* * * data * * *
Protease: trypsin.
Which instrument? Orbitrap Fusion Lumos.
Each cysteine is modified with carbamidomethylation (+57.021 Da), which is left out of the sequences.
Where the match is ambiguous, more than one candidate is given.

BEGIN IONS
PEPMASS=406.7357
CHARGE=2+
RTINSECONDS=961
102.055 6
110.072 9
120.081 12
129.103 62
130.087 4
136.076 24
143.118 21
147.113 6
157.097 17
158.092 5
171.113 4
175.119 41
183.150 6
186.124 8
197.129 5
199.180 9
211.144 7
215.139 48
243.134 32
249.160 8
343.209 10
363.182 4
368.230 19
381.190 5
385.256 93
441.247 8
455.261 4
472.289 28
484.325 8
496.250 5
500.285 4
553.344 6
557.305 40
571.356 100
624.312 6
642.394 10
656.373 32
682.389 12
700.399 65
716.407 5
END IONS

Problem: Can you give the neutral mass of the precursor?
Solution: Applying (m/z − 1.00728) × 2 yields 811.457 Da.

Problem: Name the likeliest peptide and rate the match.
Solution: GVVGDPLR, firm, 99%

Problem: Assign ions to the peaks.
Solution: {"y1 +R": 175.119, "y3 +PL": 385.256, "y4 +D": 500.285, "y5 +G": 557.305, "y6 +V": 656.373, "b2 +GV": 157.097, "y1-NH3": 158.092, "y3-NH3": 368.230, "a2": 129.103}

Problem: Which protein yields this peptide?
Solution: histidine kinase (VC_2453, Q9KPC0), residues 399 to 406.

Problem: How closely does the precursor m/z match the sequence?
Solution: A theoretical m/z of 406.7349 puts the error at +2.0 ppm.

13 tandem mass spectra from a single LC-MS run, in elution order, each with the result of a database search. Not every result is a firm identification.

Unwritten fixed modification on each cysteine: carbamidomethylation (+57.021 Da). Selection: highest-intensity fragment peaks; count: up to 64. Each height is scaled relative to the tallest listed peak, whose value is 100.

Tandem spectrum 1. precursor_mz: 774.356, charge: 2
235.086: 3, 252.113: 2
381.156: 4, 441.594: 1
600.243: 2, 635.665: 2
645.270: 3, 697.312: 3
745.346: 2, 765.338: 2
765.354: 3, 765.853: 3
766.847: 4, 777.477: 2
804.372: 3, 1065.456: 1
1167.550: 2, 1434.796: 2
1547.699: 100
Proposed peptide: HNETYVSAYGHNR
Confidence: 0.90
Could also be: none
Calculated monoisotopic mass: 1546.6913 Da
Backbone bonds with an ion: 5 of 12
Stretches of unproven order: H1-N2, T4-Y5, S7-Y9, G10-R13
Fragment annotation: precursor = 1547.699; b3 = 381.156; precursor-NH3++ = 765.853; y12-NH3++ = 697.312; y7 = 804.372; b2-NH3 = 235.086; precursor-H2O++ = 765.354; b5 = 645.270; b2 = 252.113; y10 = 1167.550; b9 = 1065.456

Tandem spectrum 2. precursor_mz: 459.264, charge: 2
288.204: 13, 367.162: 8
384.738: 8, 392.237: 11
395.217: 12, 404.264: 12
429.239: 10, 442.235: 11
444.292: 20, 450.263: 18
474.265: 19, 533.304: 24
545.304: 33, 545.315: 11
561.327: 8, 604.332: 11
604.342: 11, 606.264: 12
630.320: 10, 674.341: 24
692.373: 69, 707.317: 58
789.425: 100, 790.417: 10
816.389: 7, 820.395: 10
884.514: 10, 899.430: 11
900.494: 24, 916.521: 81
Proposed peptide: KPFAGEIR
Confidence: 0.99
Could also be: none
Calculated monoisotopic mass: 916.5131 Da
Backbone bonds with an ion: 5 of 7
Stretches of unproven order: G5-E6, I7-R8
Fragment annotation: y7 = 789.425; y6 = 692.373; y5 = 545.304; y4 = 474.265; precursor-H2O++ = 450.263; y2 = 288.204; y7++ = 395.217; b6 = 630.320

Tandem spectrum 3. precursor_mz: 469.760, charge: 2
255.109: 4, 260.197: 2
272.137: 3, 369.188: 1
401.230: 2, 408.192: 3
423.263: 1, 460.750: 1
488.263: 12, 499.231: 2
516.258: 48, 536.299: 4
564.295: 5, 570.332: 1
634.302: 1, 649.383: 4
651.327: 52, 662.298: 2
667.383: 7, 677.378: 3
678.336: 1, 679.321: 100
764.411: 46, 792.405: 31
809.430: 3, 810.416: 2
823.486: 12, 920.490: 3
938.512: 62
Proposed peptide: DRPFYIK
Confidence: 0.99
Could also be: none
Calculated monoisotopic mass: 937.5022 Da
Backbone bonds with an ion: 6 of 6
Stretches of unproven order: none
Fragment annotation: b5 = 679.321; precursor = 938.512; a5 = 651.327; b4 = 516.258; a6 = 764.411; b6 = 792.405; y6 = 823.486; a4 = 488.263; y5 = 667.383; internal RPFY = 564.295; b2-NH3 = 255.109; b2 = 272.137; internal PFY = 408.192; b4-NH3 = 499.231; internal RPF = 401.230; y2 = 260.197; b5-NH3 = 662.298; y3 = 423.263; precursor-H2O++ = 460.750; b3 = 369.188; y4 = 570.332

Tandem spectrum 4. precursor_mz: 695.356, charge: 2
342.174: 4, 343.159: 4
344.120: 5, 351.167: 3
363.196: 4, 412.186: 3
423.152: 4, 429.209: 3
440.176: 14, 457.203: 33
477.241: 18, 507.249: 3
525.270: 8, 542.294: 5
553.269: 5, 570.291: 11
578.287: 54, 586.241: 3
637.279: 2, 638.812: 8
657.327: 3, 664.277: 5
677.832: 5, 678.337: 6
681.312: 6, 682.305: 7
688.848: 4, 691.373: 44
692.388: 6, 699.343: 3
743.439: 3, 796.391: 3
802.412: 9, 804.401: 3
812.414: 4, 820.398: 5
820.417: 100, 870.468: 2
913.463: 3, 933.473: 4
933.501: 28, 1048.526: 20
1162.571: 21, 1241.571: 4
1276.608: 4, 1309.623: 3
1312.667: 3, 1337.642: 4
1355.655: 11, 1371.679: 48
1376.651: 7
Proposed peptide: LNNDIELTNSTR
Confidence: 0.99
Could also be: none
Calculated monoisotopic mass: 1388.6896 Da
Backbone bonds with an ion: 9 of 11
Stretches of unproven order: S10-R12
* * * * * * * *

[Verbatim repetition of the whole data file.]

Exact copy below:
Protease: trypsin.
Which instrument? Orbitrap Fusion Lumos.
Each cysteine is modified with carbamidomethylation (+57.021 Da), which is left out of the sequences.
Where the match is ambiguous, more than one candidate is given.

BEGIN IONS
PEPMASS=406.7357
CHARGE=2+
RTINSECONDS=961
102.055 6
110.072 9
120.081 12
129.103 62
130.087 4
136.076 24
143.118 21
147.113 6
157.097 17
158.092 5
171.113 4
175.119 41
183.150 6
186.124 8
197.129 5
199.180 9
211.144 7
215.139 48
243.134 32
249.160 8
343.209 10
363.182 4
368.230 19
381.190 5
385.256 93
441.247 8
455.261 4
472.289 28
484.325 8
496.250 5
500.285 4
553.344 6
557.305 40
571.356 100
624.312 6
642.394 10
656.373 32
682.389 12
700.399 65
716.407 5
END IONS

Problem: Can you give the neutral mass of the precursor?
Solution: Applying (m/z − 1.00728) × 2 yields 811.457 Da.

Problem: Name the likeliest peptide and rate the match.
Solution: GVVGDPLR, firm, 99%

Problem: Assign ions to the peaks.
Solution: {"y1 +R": 175.119, "y3 +PL": 385.256, "y4 +D": 500.285, "y5 +G": 557.305, "y6 +V": 656.373, "b2 +GV": 157.097, "y1-NH3": 158.092, "y3-NH3": 368.230, "a2": 129.103}

Problem: Which protein yields this peptide?
Solution: histidine kinase (VC_2453, Q9KPC0), residues 399 to 406.

Problem: How closely does the precursor m/z match the sequence?
Solution: A theoretical m/z of 406.7349 puts the error at +2.0 ppm.

13 tandem mass spectra from a single LC-MS run, in elution order, each with the result of a database search. Not every result is a firm identification.

Unwritten fixed modification on each cysteine: carbamidomethylation (+57.021 Da). Selection: highest-intensity fragment peaks; count: up to 64. Each height is scaled relative to the tallest listed peak, whose value is 100.

Tandem spectrum 1. precursor_mz: 774.356, charge: 2
235.086: 3, 252.113: 2
381.156: 4, 441.594: 1
600.243: 2, 635.665: 2
645.270: 3, 697.312: 3
745.346: 2, 765.338: 2
765.354: 3, 765.853: 3
766.847: 4, 777.477: 2
804.372: 3, 1065.456: 1
1167.550: 2, 1434.796: 2
1547.699: 100
Proposed peptide: HNETYVSAYGHNR
Confidence: 0.90
Could also be: none
Calculated monoisotopic mass: 1546.6913 Da
Backbone bonds with an ion: 5 of 12
Stretches of unproven order: H1-N2, T4-Y5, S7-Y9, G10-R13
Fragment annotation: precursor = 1547.699; b3 = 381.156; precursor-NH3++ = 765.853; y12-NH3++ = 697.312; y7 = 804.372; b2-NH3 = 235.086; precursor-H2O++ = 765.354; b5 = 645.270; b2 = 252.113; y10 = 1167.550; b9 = 1065.456

Tandem spectrum 2. precursor_mz: 459.264, charge: 2
288.204: 13, 367.162: 8
384.738: 8, 392.237: 11
395.217: 12, 404.264: 12
429.239: 10, 442.235: 11
444.292: 20, 450.263: 18
474.265: 19, 533.304: 24
545.304: 33, 545.315: 11
561.327: 8, 604.332: 11
604.342: 11, 606.264: 12
630.320: 10, 674.341: 24
692.373: 69, 707.317: 58
789.425: 100, 790.417: 10
816.389: 7, 820.395: 10
884.514: 10, 899.430: 11
900.494: 24, 916.521: 81
Proposed peptide: KPFAGEIR
Confidence: 0.99
Could also be: none
Calculated monoisotopic mass: 916.5131 Da
Backbone bonds with an ion: 5 of 7
Stretches of unproven order: G5-E6, I7-R8
Fragment annotation: y7 = 789.425; y6 = 692.373; y5 = 545.304; y4 = 474.265; precursor-H2O++ = 450.263; y2 = 288.204; y7++ = 395.217; b6 = 630.320

Tandem spectrum 3. precursor_mz: 469.760, charge: 2
255.109: 4, 260.197: 2
272.137: 3, 369.188: 1
401.230: 2, 408.192: 3
423.263: 1, 460.750: 1
488.263: 12, 499.231: 2
516.258: 48, 536.299: 4
564.295: 5, 570.332: 1
634.302: 1, 649.383: 4
651.327: 52, 662.298: 2
667.383: 7, 677.378: 3
678.336: 1, 679.321: 100
764.411: 46, 792.405: 31
809.430: 3, 810.416: 2
823.486: 12, 920.490: 3
938.512: 62
Proposed peptide: DRPFYIK
Confidence: 0.99
Could also be: none
Calculated monoisotopic mass: 937.5022 Da
Backbone bonds with an ion: 6 of 6
Stretches of unproven order: none
Fragment annotation: b5 = 679.321; precursor = 938.512; a5 = 651.327; b4 = 516.258; a6 = 764.411; b6 = 792.405; y6 = 823.486; a4 = 488.263; y5 = 667.383; internal RPFY = 564.295; b2-NH3 = 255.109; b2 = 272.137; internal PFY = 408.192; b4-NH3 = 499.231; internal RPF = 401.230; y2 = 260.197; b5-NH3 = 662.298; y3 = 423.263; precursor-H2O++ = 460.750; b3 = 369.188; y4 = 570.332

Tandem spectrum 4. precursor_mz: 695.356, charge: 2
342.174: 4, 343.159: 4
344.120: 5, 351.167: 3
363.196: 4, 412.186: 3
423.152: 4, 429.209: 3
440.176: 14, 457.203: 33
477.241: 18, 507.249: 3
525.270: 8, 542.294: 5
553.269: 5, 570.291: 11
578.287: 54, 586.241: 3
637.279: 2, 638.812: 8
657.327: 3, 664.277: 5
677.832: 5, 678.337: 6
681.312: 6, 682.305: 7
688.848: 4, 691.373: 44
692.388: 6, 699.343: 3
743.439: 3, 796.391: 3
802.412: 9, 804.401: 3
812.414: 4, 820.398: 5
820.417: 100, 870.468: 2
913.463: 3, 933.473: 4
933.501: 28, 1048.526: 20
1162.571: 21, 1241.571: 4
1276.608: 4, 1309.623: 3
1312.667: 3, 1337.642: 4
1355.655: 11, 1371.679: 48
1376.651: 7
Proposed peptide: LNNDIELTNSTR
Confidence: 0.99
Could also be: none
Calculated monoisotopic mass: 1388.6896 Da
Backbone bonds with an ion: 9 of 11
Stretches of unproven order: S10-R12